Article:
For years Leslie Knope has labored as a small-town, mid-level bureaucrat in the Parks and Recreation department of Pawnee, Ind. It's a lowly station for one who once held hopes of becoming the country's first female president. But does that dampen her enthusiasm? Hardly. She's as buoyant as a Ping-Pong ball, as dedicated as the plaque in City Hall. At a time when most of us have come to believe politicians aren't any better than the slob on the street—and in many cases are so much worse—Leslie's a preternaturally peppy politician who really seems to believe this whole "public service" shtick, and she attacks her work with the sort of gleeful zeal most folks reserve for bacon and Girl Scout cookies.
And even as we trundle through the seventh and presumably last season of NBC's critically acclaimed but little-watched sitcom Parks and Recreation, Leslie has lost none of her pluck and drive—just as those around her are still their charming, curmudgeonly selves (never minding that Gary has been known as Jerry, Larry and Terry at various times along the way).
The final season takes place three years in the future. Leslie's now the Midwest Regional Parks Director, poaching several employees from the Pawnee pool. Ron, her old mustachioed boss, now owns a construction company, and Tom's a business mogul. About the only person in the same job is Ben, still working as Pawnee's city manager.
Parks and Recreation, like The Office and Modern Family, was largely set up as a mockumentary, with conscientious cameramen stalking characters both in and out of the office. It's a pretty familiar trope by now, but Parks and Rec—after a rocky start—mastered it.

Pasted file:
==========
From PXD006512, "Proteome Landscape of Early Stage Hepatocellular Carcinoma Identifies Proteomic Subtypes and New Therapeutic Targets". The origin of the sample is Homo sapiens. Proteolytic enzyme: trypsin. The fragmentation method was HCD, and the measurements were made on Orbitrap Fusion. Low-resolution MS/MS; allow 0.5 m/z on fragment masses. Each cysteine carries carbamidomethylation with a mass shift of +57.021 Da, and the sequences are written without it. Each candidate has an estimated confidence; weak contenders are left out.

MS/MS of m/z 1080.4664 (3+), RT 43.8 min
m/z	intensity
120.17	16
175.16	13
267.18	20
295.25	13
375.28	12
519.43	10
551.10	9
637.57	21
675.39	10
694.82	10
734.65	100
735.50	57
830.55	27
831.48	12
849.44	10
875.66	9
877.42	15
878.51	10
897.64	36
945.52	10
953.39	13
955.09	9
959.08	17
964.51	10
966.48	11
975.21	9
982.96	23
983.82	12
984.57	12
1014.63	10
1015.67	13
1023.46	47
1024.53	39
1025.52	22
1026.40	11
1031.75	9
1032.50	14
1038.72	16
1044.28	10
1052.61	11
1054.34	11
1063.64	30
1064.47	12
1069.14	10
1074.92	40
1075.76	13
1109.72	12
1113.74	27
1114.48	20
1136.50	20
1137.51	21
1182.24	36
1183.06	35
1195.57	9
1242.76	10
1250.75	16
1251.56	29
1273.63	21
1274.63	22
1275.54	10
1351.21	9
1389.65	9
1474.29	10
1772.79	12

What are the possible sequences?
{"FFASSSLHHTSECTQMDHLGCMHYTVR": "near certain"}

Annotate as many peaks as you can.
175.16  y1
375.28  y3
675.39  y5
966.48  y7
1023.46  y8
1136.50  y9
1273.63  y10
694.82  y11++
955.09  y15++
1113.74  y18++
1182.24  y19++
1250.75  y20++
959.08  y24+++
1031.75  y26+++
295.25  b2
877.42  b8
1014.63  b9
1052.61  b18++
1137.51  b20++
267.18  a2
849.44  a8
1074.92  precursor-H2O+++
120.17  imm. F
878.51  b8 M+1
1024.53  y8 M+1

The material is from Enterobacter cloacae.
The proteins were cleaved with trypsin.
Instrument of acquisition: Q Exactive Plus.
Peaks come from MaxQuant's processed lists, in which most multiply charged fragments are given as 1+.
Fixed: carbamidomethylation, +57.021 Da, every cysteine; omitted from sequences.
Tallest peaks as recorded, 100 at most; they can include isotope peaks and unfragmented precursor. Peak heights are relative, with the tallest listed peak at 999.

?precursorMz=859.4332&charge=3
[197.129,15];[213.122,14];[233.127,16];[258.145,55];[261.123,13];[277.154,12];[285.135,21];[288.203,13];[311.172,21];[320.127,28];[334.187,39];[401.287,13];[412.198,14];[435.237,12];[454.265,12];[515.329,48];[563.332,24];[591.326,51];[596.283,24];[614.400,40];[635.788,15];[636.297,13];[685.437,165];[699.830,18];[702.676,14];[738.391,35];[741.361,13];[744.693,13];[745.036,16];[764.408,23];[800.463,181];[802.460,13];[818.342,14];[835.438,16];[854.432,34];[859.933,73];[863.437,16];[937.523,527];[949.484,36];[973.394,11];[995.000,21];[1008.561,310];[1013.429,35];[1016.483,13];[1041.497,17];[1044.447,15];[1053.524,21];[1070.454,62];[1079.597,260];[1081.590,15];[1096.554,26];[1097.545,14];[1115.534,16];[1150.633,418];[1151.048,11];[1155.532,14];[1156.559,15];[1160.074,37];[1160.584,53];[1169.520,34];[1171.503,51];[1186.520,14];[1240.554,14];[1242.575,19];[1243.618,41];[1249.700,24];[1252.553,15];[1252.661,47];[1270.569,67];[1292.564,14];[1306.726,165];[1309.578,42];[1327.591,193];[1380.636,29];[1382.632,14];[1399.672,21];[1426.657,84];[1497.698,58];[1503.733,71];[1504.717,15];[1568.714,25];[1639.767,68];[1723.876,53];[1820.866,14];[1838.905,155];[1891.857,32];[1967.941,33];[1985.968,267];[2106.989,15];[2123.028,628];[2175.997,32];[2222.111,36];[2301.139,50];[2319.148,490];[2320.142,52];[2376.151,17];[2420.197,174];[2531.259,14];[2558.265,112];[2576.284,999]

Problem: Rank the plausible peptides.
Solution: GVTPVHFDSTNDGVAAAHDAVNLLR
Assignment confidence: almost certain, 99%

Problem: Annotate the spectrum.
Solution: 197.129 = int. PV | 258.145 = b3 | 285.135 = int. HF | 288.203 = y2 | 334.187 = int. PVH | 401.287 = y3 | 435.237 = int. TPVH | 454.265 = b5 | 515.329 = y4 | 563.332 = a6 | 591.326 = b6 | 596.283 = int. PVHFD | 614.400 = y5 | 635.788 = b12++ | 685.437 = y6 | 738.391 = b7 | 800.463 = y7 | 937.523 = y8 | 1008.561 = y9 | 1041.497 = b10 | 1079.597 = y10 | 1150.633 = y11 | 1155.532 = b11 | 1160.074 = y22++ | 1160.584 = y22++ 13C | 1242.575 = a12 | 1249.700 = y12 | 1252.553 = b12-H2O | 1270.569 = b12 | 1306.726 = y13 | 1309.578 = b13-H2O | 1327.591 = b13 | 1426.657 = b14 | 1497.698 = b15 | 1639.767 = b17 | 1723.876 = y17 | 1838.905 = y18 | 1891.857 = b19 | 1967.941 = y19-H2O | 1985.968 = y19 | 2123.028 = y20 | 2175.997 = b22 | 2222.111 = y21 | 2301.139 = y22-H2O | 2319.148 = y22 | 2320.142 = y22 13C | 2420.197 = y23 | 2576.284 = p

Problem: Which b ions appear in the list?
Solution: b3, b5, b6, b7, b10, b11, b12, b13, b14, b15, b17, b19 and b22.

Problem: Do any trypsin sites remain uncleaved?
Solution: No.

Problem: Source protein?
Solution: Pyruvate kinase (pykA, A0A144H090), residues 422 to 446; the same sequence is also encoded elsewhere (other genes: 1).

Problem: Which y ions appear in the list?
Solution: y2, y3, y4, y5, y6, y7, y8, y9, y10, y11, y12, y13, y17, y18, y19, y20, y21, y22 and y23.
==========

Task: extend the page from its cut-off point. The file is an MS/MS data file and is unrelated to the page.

It's also managed to capture a vibe that's all too absent in most of its peers: niceness. Really. When the sitcom first came out in 2009, its heart seemed less certain. As I wrote of Leslie then, "Perhaps it says something about our cynical culture that such a character—a politically innocent ideologue—is also the show's primary punch line." We still laugh at Leslie. But we're encouraged to root for her too. Sure, she reminds us of those kids in algebra class who always sat in the front row and were perpetually raising their hands. But while Michael, the boss from The Office, drives his underlings nuts because he wants to be liked so very, very badly, Leslie just wants to make Pawnee a better place to live. Her focus on others, rather than Michael's focus on self, makes all the difference here: Leslie means well, however that manifests itself. And we can't help but like her for it.
And come to think of it, most of her workmates have good qualities as well. Ron, a red-state caricature in some ways, also can be the show's voice of reason. Andy is as single-minded and kind-hearted a fellow as you're likely to meet. The city of Pawnee (motto: "First in Friendship, Fourth in Obesity") seems to be full of folks with oversized eccentricities ... and generous hearts.
Nancy DeWolf Smith of The Wall Street Journal wrote, "The sentiments [Parks and Rec] ultimately evokes—kindness, fairness and the pursuit of happiness even in the face of frustration—are pretty close to the ones in those Foundation for a Better Life ads. Better yet, Parks exudes charm without the self-awareness or coy preachiness of Glee. It consistently pokes fun at our culture and foibles in ways that are clever and sometimes sharp but never mean."